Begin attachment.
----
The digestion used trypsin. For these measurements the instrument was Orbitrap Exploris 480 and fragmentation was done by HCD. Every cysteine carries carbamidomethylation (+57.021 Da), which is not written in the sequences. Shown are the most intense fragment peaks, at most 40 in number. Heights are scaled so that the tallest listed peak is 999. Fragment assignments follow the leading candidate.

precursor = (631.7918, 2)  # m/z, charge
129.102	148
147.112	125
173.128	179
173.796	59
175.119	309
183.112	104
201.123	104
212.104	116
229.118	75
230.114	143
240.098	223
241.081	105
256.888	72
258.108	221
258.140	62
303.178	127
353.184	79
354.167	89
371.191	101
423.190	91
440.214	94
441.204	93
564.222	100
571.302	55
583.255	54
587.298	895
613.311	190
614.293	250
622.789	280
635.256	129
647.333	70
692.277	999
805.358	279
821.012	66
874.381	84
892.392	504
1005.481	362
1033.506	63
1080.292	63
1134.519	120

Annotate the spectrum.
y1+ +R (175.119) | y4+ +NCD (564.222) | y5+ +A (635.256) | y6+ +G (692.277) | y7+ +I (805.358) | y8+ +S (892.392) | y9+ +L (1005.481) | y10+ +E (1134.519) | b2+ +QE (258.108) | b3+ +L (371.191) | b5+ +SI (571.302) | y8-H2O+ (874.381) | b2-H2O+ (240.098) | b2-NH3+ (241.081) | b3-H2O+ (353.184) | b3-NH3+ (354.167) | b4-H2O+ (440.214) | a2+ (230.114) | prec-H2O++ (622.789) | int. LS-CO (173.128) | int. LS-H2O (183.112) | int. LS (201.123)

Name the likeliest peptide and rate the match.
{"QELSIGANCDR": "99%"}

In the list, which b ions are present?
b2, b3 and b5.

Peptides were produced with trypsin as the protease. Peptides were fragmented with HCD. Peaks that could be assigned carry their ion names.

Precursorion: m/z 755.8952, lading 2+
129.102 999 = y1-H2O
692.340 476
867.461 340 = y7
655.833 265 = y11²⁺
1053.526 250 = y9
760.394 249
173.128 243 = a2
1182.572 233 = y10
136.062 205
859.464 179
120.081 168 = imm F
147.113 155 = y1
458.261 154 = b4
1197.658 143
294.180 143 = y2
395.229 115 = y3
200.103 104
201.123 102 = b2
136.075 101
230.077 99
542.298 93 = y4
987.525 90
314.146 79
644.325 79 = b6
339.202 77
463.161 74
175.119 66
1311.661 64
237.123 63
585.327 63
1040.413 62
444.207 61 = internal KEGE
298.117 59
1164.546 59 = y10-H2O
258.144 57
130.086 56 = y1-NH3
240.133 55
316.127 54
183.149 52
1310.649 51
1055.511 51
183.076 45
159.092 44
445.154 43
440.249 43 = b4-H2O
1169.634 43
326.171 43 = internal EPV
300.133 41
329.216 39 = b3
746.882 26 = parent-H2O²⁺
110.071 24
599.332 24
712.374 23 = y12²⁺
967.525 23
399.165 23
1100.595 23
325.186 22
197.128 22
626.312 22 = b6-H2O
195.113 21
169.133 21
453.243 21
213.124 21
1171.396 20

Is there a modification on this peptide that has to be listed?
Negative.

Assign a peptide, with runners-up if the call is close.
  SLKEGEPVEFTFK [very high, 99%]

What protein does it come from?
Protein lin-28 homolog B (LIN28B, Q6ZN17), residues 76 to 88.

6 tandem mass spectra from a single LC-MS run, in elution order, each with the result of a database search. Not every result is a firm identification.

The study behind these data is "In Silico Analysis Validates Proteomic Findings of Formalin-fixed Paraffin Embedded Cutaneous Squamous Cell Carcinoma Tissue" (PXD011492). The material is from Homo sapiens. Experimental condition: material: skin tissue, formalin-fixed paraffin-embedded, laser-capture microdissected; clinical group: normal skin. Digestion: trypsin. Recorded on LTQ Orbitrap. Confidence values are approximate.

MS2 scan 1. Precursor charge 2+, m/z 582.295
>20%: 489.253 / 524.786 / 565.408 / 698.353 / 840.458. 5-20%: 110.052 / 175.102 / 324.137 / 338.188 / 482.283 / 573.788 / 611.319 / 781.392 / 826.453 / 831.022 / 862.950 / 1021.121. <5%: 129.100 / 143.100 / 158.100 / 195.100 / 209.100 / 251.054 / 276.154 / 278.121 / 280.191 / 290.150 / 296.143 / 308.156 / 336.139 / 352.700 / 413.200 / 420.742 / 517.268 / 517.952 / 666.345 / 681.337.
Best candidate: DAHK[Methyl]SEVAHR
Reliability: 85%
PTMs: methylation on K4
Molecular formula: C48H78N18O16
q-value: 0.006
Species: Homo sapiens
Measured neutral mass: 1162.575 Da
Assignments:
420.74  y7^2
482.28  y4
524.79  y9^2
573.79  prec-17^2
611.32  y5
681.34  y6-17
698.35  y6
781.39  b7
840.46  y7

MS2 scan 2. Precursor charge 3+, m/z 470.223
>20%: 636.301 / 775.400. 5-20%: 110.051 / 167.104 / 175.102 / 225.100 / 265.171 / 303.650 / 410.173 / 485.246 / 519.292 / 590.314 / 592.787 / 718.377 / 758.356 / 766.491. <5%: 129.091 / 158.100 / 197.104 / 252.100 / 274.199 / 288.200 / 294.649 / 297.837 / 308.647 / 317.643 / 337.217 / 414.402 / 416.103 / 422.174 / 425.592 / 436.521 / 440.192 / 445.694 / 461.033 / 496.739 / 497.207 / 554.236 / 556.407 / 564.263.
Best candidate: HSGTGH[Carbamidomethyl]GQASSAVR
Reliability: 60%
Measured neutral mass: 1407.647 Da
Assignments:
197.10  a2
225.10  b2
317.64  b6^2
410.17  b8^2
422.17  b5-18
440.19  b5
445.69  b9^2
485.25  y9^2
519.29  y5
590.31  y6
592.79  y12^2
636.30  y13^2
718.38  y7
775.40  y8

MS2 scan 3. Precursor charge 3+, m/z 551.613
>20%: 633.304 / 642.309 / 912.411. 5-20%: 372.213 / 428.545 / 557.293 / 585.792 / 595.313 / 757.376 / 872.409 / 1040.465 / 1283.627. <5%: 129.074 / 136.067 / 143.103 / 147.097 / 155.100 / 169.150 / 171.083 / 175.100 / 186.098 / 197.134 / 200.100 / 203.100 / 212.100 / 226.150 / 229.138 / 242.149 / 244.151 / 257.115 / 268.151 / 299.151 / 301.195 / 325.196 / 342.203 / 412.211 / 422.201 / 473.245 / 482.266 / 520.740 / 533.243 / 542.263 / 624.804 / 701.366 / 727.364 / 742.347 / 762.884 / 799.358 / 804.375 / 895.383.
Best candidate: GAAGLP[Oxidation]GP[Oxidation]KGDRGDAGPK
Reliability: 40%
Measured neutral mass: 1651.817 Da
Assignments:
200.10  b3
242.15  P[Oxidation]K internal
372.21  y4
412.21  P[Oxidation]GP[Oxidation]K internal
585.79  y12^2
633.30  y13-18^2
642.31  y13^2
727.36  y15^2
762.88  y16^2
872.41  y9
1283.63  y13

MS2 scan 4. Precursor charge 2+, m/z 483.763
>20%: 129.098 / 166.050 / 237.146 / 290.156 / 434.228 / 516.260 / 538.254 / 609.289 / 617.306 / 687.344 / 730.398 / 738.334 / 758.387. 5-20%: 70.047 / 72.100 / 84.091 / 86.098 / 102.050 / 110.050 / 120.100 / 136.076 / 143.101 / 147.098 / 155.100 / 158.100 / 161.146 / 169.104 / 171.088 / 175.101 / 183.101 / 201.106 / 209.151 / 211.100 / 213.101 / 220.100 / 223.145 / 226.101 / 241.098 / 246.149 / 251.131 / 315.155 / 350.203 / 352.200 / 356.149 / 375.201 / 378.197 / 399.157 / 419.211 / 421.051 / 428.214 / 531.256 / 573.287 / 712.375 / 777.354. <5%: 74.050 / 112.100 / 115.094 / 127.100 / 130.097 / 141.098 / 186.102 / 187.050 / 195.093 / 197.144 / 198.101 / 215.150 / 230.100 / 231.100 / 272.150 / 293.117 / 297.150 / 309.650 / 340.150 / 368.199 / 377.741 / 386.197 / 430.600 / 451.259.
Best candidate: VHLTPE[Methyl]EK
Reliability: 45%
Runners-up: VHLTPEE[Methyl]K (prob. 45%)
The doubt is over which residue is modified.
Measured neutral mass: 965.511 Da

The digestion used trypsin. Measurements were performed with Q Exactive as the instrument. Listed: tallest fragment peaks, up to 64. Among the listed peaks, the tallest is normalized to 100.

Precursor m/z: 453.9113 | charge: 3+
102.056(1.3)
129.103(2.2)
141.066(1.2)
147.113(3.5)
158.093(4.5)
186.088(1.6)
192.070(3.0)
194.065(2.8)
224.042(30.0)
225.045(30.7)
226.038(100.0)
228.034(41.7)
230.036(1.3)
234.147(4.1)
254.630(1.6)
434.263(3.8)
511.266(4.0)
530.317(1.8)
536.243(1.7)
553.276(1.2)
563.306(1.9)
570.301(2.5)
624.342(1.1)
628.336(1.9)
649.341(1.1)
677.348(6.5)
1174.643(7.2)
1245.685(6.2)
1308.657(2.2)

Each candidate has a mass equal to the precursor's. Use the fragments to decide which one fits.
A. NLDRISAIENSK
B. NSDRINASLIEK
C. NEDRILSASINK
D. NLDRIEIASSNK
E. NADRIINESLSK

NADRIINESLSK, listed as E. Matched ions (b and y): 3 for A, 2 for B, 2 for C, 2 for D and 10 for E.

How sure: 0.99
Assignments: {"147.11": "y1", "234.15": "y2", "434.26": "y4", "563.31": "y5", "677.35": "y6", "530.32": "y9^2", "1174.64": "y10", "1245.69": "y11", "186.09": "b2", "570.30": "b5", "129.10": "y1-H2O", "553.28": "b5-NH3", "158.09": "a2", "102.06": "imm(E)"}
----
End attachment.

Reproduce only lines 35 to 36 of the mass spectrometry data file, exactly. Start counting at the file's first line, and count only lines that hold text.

805.358	279
821.012	66